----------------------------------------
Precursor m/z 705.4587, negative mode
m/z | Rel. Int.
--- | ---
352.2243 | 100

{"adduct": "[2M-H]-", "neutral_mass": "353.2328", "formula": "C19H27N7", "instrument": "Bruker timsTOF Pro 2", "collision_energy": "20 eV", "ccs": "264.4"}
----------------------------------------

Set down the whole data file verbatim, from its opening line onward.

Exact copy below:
Precursor m/z 705.4587, negative mode
m/z | Rel. Int.
--- | ---
352.2243 | 100

{"adduct": "[2M-H]-", "neutral_mass": "353.2328", "formula": "C19H27N7", "instrument": "Bruker timsTOF Pro 2", "collision_energy": "20 eV", "ccs": "264.4"}